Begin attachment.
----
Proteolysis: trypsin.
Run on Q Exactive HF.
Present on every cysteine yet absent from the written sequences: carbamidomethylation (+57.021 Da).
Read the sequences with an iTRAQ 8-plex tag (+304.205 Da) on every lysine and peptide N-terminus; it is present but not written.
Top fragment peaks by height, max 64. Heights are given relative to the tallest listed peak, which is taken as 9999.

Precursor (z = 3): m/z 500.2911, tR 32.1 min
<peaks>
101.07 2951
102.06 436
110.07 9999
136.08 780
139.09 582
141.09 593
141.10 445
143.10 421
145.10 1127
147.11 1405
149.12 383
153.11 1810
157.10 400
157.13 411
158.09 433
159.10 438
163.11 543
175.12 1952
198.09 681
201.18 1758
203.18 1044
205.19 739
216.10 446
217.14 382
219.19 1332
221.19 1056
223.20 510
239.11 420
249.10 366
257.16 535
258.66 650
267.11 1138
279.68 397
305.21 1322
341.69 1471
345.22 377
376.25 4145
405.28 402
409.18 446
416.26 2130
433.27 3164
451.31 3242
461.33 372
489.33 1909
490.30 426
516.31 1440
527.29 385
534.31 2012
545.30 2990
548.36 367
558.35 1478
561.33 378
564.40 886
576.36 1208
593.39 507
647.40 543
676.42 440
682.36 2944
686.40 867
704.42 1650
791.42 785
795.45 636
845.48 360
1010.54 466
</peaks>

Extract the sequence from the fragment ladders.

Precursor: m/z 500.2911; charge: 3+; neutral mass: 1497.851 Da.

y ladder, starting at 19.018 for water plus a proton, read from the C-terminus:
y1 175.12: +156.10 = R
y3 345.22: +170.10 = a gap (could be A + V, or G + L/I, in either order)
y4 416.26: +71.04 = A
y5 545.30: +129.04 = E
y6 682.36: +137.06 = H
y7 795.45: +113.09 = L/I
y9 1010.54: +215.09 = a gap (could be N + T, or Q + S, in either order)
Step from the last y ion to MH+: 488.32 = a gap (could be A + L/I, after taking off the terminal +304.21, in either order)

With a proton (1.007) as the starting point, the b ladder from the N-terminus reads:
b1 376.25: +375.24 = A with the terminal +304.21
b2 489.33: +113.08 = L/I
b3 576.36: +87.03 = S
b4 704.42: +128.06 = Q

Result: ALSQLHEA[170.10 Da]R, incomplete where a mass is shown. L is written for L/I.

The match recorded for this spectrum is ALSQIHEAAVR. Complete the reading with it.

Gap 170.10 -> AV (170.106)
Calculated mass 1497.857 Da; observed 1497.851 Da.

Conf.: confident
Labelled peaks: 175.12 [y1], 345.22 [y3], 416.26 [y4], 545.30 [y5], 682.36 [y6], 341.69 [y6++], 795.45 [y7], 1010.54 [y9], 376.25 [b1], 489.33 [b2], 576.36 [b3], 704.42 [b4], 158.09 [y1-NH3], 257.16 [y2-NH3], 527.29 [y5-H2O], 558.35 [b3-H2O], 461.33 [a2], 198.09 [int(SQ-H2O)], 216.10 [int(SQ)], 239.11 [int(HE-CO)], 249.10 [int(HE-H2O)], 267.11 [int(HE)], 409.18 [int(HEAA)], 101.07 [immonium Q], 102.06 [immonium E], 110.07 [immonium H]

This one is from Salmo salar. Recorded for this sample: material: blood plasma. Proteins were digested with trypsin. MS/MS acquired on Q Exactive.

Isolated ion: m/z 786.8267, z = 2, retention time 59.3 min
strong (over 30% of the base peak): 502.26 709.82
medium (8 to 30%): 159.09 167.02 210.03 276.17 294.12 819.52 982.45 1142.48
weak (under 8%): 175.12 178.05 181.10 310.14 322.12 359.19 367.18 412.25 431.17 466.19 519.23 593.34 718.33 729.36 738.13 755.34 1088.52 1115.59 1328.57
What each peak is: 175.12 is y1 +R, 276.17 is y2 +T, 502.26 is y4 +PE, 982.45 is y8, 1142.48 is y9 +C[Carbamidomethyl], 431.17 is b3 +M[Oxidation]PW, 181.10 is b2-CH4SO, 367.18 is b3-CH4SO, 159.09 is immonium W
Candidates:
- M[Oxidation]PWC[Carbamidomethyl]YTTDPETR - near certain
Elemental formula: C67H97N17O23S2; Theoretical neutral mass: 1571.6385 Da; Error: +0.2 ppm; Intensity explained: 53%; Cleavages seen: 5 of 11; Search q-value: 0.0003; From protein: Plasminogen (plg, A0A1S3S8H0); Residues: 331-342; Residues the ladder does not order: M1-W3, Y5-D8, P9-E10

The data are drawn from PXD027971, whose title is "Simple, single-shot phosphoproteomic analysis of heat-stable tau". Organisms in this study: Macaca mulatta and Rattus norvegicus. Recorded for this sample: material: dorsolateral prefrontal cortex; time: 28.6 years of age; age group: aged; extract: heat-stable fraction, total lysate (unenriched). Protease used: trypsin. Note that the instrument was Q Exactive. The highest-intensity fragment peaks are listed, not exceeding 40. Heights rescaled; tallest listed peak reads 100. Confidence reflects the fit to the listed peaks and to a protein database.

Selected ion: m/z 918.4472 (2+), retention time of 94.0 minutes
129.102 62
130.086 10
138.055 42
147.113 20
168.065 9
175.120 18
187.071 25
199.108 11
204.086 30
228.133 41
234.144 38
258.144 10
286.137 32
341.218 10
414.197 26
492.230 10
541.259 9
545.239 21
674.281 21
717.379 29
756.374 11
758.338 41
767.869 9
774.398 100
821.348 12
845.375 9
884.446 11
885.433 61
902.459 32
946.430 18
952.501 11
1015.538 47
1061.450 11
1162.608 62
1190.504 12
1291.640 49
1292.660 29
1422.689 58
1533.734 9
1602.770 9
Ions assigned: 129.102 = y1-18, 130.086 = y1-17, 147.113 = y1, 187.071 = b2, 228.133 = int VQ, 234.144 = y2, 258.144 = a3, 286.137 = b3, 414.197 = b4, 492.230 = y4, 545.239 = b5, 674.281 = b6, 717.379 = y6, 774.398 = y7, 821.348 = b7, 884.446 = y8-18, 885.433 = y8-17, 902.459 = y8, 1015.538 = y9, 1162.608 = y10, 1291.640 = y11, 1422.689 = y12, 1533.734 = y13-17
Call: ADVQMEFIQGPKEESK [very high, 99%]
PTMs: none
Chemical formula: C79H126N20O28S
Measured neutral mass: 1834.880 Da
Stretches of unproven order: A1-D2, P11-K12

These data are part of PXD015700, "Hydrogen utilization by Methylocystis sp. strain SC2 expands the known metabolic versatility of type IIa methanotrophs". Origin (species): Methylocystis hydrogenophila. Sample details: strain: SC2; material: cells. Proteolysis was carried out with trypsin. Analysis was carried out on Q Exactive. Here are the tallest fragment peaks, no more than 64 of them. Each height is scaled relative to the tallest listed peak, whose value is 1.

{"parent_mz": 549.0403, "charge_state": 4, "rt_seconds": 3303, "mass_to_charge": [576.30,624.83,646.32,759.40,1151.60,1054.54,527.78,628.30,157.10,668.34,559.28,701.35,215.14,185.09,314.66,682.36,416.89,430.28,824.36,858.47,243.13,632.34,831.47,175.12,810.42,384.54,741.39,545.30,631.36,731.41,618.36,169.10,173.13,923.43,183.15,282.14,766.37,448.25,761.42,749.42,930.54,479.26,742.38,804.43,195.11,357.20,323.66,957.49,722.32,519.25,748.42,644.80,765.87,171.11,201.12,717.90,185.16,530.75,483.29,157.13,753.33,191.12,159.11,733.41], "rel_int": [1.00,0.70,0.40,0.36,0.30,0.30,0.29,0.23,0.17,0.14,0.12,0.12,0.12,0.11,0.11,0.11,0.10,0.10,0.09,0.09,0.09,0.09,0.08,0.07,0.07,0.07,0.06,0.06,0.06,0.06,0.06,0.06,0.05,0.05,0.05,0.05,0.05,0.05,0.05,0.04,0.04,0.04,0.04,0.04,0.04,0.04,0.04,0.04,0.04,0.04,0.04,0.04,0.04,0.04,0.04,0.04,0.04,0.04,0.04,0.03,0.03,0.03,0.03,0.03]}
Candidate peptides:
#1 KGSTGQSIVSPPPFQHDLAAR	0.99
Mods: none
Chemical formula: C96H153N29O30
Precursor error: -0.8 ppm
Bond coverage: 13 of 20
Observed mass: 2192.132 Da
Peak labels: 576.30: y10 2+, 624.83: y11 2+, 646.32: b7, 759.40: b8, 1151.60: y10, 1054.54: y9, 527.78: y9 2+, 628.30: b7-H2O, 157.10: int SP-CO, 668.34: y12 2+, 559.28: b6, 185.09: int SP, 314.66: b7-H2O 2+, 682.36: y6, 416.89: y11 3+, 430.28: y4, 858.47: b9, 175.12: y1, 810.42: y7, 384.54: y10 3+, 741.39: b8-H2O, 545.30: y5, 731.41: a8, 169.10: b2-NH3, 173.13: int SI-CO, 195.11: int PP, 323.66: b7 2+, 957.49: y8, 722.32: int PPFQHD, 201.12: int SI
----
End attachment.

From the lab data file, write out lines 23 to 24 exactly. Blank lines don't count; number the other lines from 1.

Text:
159.10 438
163.11 543